Photomath app is blowing my mind via @KarenBlumberg


This app, without overstating it, is a game changer to me. It is a game changer because students will inevitably use it. The challenge for teachers becomes that knowing that, how will we assign work accordingly?

The best assignment I could imagine would be for students to design their own app with the same functionality, the ability to solve problems. What would a computer need to be told to do to be an effective problem solver?

I am not sure why, but I am really stunned by the capabilities of this seemingly simple app.

Showing all kinds of loving families

In schools we have the great privilege of choosing how we represent all kinds of families. This couple, featured in the NY Times, is a great example to share with adults and children of all ages. It is essential to allow our communities to see many different kinds of families, and this is just one. Bookmark it.

Hi friends and strangers, please interact with me, not your mobile device

Phone addiction has spread far and wide. I see it amongst my friends, my family, my colleagues, my students, strangers. Really, everywhere. Not everyone, yet, but I'm getting worried. I am an educational technologist. I love technology. I am writing on my laptop while listening to Spotify remote streaming to my TV. But, things go awry when it interrupts our ability to love and interact with each other.

I feel like maybe we're on a pendulum ride that has swung way over to one side, and we'll swing back a bit. I hope so, because I'm not loving blind compulsion to "interact" with our devices. We should control devices, and not the other way around.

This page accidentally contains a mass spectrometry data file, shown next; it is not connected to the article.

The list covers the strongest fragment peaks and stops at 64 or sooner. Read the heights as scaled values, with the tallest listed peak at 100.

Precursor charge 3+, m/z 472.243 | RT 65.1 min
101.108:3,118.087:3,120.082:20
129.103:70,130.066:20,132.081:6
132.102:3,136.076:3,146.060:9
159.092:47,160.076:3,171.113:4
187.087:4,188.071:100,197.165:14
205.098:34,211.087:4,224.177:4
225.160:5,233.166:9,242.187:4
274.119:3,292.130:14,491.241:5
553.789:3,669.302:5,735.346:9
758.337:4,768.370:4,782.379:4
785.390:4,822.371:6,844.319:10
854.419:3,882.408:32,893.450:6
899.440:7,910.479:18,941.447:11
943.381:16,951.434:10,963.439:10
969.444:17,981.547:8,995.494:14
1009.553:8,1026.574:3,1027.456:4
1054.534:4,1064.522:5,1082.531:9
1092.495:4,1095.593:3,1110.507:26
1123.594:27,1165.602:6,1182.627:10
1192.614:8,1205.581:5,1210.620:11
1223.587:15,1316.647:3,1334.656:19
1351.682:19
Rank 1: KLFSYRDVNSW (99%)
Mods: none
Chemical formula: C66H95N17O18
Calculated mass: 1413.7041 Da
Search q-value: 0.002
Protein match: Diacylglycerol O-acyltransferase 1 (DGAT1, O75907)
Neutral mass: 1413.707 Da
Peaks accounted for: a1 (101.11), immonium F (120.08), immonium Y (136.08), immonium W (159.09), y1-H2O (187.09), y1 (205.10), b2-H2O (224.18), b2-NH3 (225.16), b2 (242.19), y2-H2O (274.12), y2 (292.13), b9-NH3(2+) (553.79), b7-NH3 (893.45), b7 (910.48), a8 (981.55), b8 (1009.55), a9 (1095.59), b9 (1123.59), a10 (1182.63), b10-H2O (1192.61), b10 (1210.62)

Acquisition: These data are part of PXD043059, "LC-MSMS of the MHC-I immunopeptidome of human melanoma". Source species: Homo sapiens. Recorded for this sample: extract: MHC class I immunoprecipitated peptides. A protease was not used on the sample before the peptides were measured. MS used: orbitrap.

This video spoke to me so clearly in exhibiting this phenomenon. I hope you take 2 minutes and 11 seconds of dedicated (no multitasking) to watch it. It's sad in some ways, but so spot on.

I moved all of my blogs to Posthaven, including this one

I just used Posthaven's shockingly-simple Posterous importer to pull all of my 300+ blog posts here to Posthaven. Over the years I have written this blog on Wordpress, Typo, and Posterous. Today I moved to Posthaven, even though they have almost no features. Notice, you can't even leave a comment on this post. Yet.

I am not sure why I am confident in them, but I already am. I was struggling getting my three blogs moved to various services, and with Posthaven, they are all easily back again under one roof, as it was under Posterous. My other option was Tumblr, but there is just something about Tumblr, I can't put my finger on it, that I don't like. Not to mention I would have had to pay the JustMigrate.com team to move my posts to Tumblr. I don't mind paying, actually, I pay for this Posthaven account ($5/month) covers all of my blogs. Tumblr just wasn't it for me, even though they have many features like blogging apps for Android and iOs, and integrated Disqus comments.

For now, I am feeling at home at Posthaven. Let's see how their features roll out over the next few months. I, for one, am excited.